Central Asia and Iran, as Afghanistan’s immediate neighbours, arguably have the most to gain from peace and stability in Afghanistan, not only in terms of security — but also increased regional connectivity, trade and development. Conversely, if the Afghan peace process fails and results in a hostile takeover by Islamist forces — they also stand to lose considerably, given their geographical proximity, and historically shared cultural and religious links, and ethnic affiliations with Afghanistan. While the involvement of Central Asian states in Afghan affairs has remained limited to investing in infrastructure development and providing diplomatic support to the Afghan government, instability in Afghanistan continues to be a serious security concern for the region. In the case of Iran too, it’s reported affinity with the Taliban and troubled ties with the United States notwithstanding, the growing threat of Islamic State/Daesh militants establishing a substantial presence in Afghanistan, remains a persisting concern.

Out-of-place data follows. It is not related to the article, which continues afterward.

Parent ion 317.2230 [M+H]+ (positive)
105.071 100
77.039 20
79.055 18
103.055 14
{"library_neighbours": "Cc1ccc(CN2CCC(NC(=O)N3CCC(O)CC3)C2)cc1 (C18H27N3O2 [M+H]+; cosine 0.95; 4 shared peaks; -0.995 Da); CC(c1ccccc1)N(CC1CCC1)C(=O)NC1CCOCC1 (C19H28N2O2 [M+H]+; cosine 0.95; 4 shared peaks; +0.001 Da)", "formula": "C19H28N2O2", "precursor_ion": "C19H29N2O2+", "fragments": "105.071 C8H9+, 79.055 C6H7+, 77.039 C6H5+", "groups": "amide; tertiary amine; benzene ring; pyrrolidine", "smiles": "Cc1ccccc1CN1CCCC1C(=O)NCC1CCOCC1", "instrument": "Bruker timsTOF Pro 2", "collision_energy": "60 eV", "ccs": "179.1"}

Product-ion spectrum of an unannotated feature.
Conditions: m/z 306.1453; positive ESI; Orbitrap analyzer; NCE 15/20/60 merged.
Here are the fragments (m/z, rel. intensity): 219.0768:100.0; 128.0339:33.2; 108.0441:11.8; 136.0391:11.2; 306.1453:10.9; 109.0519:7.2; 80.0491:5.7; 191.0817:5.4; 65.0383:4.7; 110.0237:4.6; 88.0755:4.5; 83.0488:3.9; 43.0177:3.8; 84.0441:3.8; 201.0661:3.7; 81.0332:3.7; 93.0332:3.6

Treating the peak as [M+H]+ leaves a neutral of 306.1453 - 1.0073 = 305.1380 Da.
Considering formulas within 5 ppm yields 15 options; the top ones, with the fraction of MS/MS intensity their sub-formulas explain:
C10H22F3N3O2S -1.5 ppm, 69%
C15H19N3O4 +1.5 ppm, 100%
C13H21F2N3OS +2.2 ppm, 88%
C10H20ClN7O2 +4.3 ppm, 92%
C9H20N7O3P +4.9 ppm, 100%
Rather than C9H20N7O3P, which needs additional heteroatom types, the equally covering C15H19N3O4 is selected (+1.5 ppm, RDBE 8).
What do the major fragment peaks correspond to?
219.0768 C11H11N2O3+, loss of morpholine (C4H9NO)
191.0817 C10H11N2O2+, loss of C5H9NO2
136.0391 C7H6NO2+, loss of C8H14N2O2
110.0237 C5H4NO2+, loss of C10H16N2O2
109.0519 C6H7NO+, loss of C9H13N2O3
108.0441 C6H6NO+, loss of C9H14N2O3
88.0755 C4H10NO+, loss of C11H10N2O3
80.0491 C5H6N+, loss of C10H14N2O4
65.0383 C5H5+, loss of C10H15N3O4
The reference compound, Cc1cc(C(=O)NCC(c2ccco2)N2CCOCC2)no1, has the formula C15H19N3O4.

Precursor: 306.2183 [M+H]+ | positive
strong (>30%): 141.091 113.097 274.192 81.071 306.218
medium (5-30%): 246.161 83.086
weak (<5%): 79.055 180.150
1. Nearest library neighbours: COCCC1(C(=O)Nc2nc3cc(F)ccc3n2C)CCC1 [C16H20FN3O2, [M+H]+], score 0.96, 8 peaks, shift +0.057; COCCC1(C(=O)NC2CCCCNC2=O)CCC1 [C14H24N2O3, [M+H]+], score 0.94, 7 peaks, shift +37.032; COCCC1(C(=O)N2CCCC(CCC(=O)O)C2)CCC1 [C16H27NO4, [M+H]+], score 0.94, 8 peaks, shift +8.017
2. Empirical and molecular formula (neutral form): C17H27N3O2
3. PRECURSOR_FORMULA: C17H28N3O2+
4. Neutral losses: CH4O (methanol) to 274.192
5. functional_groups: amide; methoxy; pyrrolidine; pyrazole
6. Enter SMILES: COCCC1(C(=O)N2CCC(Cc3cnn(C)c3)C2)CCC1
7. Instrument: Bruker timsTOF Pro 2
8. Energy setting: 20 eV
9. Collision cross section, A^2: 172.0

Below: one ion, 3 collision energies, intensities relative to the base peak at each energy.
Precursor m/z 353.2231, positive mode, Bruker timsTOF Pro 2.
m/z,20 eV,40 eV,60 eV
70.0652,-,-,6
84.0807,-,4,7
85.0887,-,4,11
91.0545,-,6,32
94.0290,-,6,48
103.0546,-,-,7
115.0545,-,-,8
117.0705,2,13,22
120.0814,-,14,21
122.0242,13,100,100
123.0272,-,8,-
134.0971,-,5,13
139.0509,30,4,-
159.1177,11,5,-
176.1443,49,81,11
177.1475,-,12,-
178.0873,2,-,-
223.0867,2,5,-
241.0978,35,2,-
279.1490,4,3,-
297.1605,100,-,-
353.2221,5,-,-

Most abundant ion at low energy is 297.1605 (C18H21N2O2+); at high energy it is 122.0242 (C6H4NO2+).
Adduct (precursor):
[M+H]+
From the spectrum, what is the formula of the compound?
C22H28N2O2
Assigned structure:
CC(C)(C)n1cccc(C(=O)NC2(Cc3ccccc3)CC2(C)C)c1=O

Can Iran set aside its longstanding rivalry with the US, and use its ties with the Taliban as a point of leverage in favour of a sustainable solution to the conflict in Afghanistan?
Organised by Observer Research Foundation in collaboration with Her Afghanistan, this webinar will explore how Iran and the Central Asian states of Uzbekistan, Tajikistan and Kazakhstan view the unfolding security and political situation on the ground in Afghanistan, and the ways in which it implicates each of them.
Ahmad Shuja Jamal, Director General for International Affairs and Regional Cooperation, Office of the National Security Council, Afghanistan
Akramjon Nematov, First Deputy Director, Institute of Strategic & Regional Studies under the President of Uzbekistan
Sultan Akimbekov, Director, Institute of Asian Studies, Kazakhstan
Anahita Saymidinova, Reporter, Iran International TV Channel, Tajikistan
Adnan Tabatabai, Co-founder & CEO, Centre for Applied Research in Partnership with the Orient
Mariam Wardak, Founder, Her Afghanistan
Kabir Taneja, Fellow, ORF